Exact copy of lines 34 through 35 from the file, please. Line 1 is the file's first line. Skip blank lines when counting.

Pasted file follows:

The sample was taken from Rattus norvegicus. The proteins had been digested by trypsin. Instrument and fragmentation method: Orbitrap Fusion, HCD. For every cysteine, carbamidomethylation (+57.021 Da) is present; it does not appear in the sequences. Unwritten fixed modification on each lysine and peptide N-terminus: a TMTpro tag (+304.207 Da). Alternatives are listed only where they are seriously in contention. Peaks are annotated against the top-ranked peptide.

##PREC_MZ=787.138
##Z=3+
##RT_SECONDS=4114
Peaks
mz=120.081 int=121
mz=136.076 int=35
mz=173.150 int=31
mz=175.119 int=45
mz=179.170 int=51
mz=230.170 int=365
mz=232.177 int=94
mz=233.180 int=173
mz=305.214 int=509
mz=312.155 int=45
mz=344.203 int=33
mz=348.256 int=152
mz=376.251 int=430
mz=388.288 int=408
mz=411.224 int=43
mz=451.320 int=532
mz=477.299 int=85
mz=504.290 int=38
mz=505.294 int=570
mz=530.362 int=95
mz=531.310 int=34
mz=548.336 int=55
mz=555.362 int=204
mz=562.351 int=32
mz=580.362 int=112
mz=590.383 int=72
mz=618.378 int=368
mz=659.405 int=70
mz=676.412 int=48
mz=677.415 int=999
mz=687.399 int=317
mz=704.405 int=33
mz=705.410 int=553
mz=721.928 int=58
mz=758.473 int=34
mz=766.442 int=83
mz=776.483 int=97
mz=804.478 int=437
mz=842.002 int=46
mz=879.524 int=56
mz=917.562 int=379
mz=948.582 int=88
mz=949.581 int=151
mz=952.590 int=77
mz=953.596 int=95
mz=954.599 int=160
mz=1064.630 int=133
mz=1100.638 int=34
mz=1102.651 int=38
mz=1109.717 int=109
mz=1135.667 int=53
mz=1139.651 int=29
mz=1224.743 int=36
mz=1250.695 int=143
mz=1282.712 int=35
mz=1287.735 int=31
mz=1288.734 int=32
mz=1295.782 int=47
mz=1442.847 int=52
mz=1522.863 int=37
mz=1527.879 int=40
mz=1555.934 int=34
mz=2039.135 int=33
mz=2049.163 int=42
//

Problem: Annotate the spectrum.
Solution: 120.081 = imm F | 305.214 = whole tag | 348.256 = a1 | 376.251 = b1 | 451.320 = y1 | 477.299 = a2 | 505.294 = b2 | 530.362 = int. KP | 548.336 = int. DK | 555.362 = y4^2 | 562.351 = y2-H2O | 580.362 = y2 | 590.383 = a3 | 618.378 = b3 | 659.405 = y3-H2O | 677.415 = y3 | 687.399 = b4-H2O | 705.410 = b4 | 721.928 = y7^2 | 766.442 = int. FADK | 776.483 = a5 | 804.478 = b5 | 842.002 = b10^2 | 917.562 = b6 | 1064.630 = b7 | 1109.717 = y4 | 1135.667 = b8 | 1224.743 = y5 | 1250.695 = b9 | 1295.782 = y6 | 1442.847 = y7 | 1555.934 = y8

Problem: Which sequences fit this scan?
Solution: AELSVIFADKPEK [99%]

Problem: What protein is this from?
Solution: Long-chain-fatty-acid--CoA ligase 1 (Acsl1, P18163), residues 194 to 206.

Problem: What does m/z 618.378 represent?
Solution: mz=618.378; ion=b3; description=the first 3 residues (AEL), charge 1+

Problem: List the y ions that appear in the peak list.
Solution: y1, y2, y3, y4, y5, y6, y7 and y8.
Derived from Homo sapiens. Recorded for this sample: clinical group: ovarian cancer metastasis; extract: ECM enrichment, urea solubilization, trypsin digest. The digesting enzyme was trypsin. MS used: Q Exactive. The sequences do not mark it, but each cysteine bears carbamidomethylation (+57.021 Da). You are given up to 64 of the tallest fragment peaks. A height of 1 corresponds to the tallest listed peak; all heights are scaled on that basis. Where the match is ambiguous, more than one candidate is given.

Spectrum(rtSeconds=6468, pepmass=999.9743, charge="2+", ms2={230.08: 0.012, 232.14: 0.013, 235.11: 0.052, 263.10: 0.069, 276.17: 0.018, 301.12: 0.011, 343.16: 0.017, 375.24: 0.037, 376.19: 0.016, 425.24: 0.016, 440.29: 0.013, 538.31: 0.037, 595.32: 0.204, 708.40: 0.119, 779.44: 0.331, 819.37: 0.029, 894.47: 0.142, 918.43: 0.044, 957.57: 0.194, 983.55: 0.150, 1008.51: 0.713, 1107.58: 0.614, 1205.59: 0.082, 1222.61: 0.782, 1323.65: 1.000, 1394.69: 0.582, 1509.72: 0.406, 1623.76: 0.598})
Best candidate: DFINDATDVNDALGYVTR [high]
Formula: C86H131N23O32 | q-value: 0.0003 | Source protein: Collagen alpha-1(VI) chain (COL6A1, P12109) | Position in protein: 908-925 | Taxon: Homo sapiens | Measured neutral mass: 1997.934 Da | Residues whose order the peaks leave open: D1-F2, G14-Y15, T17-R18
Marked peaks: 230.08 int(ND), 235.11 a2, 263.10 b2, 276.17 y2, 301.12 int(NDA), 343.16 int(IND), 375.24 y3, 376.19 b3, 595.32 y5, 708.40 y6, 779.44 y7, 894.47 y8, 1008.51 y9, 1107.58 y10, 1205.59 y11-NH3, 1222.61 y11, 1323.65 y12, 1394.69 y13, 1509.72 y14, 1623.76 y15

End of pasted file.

mz=676.412 int=48
mz=677.415 int=999